To meet this burden, FMS introduced two checks issued by World's Best Furniture to FMS in November, 1978, and signed by Roger Deamer. The checks were returned unpaid. FMS's representative testified that rather than approach Deamer for payment it filed suit against Deamer, which suit resulted in the default judgment. The trial court relied on these checks as the sole evidence that Deamer was unable to pay his debts and was thus *400 insolvent. This evidence, standing alone, is insufficient to prove insolvency.

Proving insolvency requires "a showing that the party's assets are not sufficient to meet liabilities as they come due."[5] In order to do this, a fact and figure balancing of assets and liabilities must be accomplished.[6] Neither failure to meet credit obligations nor inability to pay bills as they become due because of lack of ready cash is sufficient, standing alone, to warrant a conclusion of insolvency.[7] Only a showing that the debtor's entire nonexempt[8] property and assets are insufficient to pay his debts rises to the level of insolvency.[9]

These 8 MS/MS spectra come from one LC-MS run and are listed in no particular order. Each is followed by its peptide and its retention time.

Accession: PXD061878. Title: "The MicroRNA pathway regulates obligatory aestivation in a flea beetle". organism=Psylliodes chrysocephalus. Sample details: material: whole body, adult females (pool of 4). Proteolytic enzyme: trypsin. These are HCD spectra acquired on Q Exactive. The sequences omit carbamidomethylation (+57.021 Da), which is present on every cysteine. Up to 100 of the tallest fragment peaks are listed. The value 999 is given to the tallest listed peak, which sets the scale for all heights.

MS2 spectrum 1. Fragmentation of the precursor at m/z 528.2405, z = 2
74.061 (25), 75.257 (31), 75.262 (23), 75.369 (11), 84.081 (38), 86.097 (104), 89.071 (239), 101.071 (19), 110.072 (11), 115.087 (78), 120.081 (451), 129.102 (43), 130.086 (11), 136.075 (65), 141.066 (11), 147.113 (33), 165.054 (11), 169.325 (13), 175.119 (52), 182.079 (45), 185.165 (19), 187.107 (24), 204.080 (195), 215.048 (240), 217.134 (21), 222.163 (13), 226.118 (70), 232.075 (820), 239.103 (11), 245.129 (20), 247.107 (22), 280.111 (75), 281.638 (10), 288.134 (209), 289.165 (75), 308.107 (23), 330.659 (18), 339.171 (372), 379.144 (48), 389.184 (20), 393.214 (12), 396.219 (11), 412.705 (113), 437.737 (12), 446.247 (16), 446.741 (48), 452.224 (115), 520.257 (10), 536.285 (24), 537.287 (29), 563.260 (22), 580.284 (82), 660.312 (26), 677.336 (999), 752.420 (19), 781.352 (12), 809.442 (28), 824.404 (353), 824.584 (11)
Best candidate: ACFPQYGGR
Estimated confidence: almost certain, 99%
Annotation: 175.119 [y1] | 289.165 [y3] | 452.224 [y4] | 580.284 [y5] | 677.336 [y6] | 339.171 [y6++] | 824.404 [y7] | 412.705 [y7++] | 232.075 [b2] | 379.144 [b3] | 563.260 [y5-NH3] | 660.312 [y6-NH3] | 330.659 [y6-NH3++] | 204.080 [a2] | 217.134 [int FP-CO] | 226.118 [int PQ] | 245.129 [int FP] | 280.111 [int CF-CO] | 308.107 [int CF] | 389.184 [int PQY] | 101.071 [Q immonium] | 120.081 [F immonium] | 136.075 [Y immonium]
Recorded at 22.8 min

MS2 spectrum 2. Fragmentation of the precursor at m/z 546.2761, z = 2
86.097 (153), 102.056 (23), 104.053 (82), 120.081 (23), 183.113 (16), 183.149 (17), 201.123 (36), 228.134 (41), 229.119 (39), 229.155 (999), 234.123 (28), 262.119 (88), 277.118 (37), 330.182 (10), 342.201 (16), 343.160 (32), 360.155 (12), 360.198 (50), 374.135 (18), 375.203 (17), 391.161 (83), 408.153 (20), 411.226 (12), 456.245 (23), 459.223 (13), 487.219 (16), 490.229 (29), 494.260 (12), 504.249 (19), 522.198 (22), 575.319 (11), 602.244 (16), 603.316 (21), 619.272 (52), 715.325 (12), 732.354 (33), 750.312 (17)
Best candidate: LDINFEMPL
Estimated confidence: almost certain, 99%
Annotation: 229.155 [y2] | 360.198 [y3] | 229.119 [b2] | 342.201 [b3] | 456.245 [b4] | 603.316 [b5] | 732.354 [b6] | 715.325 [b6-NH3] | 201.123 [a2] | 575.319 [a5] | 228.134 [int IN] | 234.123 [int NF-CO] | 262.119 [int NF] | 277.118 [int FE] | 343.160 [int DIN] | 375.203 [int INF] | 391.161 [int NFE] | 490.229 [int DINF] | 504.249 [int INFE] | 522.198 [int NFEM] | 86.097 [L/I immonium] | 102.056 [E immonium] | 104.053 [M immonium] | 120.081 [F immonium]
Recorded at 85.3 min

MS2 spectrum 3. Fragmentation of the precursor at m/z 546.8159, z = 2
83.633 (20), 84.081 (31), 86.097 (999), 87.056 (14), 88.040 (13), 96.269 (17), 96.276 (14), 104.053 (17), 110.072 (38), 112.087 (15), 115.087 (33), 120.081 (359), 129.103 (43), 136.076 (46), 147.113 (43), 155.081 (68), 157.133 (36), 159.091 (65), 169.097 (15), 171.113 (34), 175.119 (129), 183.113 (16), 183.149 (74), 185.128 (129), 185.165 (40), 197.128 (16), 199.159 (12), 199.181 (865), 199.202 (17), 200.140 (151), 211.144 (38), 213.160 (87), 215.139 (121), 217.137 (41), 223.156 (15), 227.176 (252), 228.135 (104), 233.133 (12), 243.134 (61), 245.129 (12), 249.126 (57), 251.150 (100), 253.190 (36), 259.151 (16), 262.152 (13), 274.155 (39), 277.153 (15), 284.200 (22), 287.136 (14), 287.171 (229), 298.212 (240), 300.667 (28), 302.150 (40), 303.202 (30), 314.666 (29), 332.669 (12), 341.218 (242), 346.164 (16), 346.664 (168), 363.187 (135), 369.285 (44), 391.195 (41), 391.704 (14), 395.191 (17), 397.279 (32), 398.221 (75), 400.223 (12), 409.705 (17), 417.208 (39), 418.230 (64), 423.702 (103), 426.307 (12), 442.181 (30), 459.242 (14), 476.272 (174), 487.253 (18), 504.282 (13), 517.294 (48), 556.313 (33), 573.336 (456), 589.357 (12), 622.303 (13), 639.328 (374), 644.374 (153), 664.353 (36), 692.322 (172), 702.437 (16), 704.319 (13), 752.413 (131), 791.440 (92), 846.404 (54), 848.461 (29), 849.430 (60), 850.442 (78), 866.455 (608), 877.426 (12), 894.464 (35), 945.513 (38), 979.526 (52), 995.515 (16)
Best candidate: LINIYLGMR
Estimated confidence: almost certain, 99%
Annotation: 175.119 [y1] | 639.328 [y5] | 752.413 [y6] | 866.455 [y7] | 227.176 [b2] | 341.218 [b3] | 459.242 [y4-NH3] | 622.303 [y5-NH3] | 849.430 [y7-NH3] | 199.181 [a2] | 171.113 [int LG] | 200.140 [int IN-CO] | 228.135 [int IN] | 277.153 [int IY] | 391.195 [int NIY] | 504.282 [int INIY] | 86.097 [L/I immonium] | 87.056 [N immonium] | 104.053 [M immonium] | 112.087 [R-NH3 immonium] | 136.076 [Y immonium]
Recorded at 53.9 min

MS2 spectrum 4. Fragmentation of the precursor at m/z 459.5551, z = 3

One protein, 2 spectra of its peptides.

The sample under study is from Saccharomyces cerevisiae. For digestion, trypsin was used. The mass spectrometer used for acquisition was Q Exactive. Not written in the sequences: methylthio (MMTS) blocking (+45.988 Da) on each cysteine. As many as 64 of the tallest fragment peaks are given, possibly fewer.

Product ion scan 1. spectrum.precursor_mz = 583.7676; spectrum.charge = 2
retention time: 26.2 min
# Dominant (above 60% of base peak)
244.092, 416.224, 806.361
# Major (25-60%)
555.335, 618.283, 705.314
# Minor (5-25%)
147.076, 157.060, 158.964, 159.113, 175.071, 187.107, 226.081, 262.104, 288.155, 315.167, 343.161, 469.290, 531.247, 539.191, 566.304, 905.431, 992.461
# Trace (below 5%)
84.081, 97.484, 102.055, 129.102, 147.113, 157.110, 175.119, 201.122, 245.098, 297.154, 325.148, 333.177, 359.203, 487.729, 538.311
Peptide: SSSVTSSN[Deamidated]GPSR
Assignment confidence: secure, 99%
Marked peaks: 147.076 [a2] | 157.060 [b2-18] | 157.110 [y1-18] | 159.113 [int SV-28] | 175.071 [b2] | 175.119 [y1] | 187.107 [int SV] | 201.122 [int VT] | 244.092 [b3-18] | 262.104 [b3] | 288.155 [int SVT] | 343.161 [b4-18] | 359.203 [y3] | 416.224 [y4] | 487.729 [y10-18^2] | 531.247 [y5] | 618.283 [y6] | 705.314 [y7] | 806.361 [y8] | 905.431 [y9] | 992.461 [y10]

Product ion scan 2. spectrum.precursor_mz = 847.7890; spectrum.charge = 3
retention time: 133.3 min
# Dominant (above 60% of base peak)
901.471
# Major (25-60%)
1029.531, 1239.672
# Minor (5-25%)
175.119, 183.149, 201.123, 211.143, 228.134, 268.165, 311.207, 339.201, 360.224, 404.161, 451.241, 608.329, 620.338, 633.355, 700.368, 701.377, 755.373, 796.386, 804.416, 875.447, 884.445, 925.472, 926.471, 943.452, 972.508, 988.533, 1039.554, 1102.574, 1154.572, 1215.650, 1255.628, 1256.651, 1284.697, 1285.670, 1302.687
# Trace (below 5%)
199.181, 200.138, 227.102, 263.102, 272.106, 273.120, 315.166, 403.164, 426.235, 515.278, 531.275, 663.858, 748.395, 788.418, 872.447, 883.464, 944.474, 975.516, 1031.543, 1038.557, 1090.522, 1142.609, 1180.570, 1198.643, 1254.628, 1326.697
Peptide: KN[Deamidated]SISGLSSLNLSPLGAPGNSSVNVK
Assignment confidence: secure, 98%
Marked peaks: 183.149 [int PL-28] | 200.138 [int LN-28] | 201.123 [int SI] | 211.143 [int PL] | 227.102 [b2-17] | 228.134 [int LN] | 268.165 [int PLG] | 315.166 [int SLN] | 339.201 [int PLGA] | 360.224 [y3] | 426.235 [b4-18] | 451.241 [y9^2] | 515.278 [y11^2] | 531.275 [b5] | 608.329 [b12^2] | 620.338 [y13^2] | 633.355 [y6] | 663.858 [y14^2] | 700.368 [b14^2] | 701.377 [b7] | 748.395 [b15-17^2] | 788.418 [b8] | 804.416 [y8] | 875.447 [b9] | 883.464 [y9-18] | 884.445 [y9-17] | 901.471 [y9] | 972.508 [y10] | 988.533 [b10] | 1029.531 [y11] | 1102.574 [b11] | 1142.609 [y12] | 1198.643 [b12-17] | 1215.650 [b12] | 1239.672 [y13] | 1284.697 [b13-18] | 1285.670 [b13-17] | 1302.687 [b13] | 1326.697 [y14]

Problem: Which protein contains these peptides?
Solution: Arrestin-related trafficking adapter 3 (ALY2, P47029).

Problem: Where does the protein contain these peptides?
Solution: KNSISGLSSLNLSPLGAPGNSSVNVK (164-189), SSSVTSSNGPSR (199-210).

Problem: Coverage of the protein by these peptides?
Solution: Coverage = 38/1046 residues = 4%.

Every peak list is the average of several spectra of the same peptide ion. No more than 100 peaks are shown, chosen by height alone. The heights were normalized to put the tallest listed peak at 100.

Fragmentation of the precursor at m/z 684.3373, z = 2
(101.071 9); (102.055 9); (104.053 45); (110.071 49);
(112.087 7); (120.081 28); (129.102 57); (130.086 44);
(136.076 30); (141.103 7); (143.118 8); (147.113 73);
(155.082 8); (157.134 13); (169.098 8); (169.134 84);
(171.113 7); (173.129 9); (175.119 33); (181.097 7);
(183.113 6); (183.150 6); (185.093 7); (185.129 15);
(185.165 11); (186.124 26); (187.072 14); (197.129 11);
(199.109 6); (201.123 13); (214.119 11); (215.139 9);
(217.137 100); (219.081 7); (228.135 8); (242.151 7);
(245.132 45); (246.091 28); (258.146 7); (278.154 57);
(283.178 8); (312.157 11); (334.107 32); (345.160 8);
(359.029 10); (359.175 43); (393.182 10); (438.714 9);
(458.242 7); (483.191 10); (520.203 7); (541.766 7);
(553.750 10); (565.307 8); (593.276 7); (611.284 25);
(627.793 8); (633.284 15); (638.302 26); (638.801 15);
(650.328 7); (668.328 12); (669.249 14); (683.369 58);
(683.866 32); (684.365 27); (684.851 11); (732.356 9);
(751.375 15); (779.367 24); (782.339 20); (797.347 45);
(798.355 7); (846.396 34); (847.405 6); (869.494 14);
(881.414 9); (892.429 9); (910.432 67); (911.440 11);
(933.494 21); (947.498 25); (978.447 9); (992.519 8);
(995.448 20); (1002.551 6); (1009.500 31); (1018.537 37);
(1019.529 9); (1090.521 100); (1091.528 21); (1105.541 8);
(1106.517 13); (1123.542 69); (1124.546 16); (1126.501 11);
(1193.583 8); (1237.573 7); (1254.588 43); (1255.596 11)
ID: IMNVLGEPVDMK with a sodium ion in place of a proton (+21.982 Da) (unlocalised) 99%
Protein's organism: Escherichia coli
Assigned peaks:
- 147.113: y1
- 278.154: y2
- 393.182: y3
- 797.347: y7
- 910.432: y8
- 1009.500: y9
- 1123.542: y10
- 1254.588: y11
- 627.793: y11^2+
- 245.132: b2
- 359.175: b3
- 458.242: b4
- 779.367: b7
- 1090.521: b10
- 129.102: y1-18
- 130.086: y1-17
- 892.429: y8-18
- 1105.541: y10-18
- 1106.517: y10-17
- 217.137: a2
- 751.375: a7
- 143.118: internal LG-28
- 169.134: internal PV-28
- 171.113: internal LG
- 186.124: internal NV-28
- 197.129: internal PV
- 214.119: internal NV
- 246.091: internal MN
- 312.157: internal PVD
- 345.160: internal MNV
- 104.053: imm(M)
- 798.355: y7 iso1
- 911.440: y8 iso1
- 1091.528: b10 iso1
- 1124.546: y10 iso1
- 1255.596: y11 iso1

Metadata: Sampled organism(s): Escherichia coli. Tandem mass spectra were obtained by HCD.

In this case, there was no attempt on the part of the trial court to balance Deamer's assets and liabilities. No evidence was presented as to the value of Deamer's three operating furniture businesses, inventory or appurtenances at the time of the conveyance. In fact, the trial judge refused to receive evidence as to certain business records offered to show solvency of the businesses. Therefore, since Deamer's assets and liabilities were not balanced it was impossible to show by clear and convincing evidence[10] that Deamer's assets were insufficient to meet his liabilities as they came due.[11]